What Does It Mean to be a Project Manager?

  • May 10,2018

We hear about the shortage of software engineers. But it’s less common to hear about a growing demand for project managers. But that’s what a recent report by Project Management Institute suggests. “Across the globe,” it says, “there’s a widening gap between employers’ need for skilled project management workers and the availability of professionals to fill those roles.”

It cites three reasons for the gap: attrition; a rise in jobs requiring “project-oriented” skills; and an increase in jobs that call for “project talent”—particularly in China and India, along with other “rapidly developing economies.”

If project management is in demand, then it’s a good time to step back and answer this fundamental question: what does it mean to be a project manager today?

Being a Project Manager

A project manager is responsible for a project, from beginning to end. The role involves:

  • Determining the problem you’re trying to solve,
  • Careful planning, and
  • Monitoring the project throughout its lifecycle.

Let’s take a closer look at each component.

Determining the problem you need to solve is not always easy, but it’s critical information to know before you hit the ground running. You may need to ask the client additional questions or strategize with a few teammates in order to clearly define the project’s aim. This will be helpful to you and your staffers. Then, break down a project into manageable tasks with budgets and deadlines, which is the next step.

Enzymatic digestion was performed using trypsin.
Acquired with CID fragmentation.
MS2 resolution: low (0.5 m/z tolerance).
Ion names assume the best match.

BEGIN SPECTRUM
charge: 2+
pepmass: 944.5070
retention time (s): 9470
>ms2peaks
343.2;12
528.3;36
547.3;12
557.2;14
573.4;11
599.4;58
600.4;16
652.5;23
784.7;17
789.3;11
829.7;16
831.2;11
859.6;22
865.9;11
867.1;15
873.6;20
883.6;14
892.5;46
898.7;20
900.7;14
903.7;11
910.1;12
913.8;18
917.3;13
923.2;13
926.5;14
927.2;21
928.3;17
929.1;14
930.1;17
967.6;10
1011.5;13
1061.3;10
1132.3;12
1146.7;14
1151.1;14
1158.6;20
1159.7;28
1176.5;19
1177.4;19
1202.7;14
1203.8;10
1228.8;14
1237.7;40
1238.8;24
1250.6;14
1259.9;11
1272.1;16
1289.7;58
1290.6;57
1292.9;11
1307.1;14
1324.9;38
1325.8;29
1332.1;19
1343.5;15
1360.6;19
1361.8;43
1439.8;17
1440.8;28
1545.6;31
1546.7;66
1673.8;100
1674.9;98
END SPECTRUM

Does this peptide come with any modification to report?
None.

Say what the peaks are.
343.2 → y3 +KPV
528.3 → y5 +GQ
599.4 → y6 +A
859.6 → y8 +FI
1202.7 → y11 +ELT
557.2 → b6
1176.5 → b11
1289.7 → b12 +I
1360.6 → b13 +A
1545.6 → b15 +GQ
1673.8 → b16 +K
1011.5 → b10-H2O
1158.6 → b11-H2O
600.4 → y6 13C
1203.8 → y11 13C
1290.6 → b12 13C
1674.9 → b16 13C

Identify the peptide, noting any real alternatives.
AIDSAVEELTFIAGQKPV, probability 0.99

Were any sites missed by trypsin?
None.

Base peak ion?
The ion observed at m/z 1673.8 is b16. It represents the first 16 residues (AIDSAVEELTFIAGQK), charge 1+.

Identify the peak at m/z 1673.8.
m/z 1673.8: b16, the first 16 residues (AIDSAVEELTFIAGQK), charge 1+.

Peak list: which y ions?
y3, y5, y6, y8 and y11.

Careful planning is known part of project management. This includes establishing budgets, setting deadlines, and creating tasks and assigning staffers to them. You can manage all of these detail with our Task Editor.

The tricky part about project management is juggling these details for multiple projects and tasks. That’s where resource allocation comes in.

Among its many uses, this tool helps project managers plan for the future. Plan weeks or months in advance, and shift allocations if your plans change. Then, when an unexpected client request occurs with an urgent deadline, you’ll know whether or not their request is feasible. Or, as you plan for the next quarter, you decide to hire another programmer to help you complete an upcoming project.

Monitoring a project is critical. It takes a lot just to get a project up and running, so keep a close eye on it to ensure its success. Here are some questions worth asking:

  • Am I using my staffers effectively? Are they within capacity?
  • Are my staffers allocated to the right tasks?
  • Which staffers are logging the most hours to a project?
  • Am I on track to meet the project deadline?
  • Am I on budget?

Get answers to these questions with resource allocation’s real-time graphics or pre-built reports. Then, make changes in the resource allocation editor, if necessary.

Above all, project managers are organized, detail-oriented problem-solvers who communicate well. But most don’t do it alone. BigTime is here to help.